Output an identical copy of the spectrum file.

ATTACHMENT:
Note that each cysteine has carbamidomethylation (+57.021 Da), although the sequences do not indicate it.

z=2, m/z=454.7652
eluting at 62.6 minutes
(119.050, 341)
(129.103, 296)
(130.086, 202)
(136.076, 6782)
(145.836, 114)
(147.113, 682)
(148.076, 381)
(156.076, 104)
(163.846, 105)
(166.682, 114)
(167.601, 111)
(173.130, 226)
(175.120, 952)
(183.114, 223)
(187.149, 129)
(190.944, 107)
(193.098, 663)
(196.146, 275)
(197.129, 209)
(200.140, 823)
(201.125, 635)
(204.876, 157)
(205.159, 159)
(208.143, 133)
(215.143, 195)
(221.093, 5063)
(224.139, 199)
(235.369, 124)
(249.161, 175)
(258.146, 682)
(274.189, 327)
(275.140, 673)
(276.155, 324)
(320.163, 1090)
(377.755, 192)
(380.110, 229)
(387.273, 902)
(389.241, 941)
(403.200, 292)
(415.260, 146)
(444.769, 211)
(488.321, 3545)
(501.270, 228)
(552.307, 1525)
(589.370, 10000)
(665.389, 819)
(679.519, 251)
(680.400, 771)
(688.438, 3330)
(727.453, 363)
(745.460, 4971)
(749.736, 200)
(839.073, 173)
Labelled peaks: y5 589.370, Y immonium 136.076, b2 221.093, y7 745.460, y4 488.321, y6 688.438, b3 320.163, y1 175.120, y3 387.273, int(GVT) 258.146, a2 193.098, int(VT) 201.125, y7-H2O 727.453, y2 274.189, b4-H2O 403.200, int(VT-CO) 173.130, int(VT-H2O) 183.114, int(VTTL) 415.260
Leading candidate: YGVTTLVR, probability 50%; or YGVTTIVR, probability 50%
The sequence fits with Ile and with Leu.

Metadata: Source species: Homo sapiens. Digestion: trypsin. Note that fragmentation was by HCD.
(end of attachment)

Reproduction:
Note that each cysteine has carbamidomethylation (+57.021 Da), although the sequences do not indicate it.

z=2, m/z=454.7652
eluting at 62.6 minutes
(119.050, 341)
(129.103, 296)
(130.086, 202)
(136.076, 6782)
(145.836, 114)
(147.113, 682)
(148.076, 381)
(156.076, 104)
(163.846, 105)
(166.682, 114)
(167.601, 111)
(173.130, 226)
(175.120, 952)
(183.114, 223)
(187.149, 129)
(190.944, 107)
(193.098, 663)
(196.146, 275)
(197.129, 209)
(200.140, 823)
(201.125, 635)
(204.876, 157)
(205.159, 159)
(208.143, 133)
(215.143, 195)
(221.093, 5063)
(224.139, 199)
(235.369, 124)
(249.161, 175)
(258.146, 682)
(274.189, 327)
(275.140, 673)
(276.155, 324)
(320.163, 1090)
(377.755, 192)
(380.110, 229)
(387.273, 902)
(389.241, 941)
(403.200, 292)
(415.260, 146)
(444.769, 211)
(488.321, 3545)
(501.270, 228)
(552.307, 1525)
(589.370, 10000)
(665.389, 819)
(679.519, 251)
(680.400, 771)
(688.438, 3330)
(727.453, 363)
(745.460, 4971)
(749.736, 200)
(839.073, 173)
Labelled peaks: y5 589.370, Y immonium 136.076, b2 221.093, y7 745.460, y4 488.321, y6 688.438, b3 320.163, y1 175.120, y3 387.273, int(GVT) 258.146, a2 193.098, int(VT) 201.125, y7-H2O 727.453, y2 274.189, b4-H2O 403.200, int(VT-CO) 173.130, int(VT-H2O) 183.114, int(VTTL) 415.260
Leading candidate: YGVTTLVR, probability 50%; or YGVTTIVR, probability 50%
The sequence fits with Ile and with Leu.

Metadata: Source species: Homo sapiens. Digestion: trypsin. Note that fragmentation was by HCD.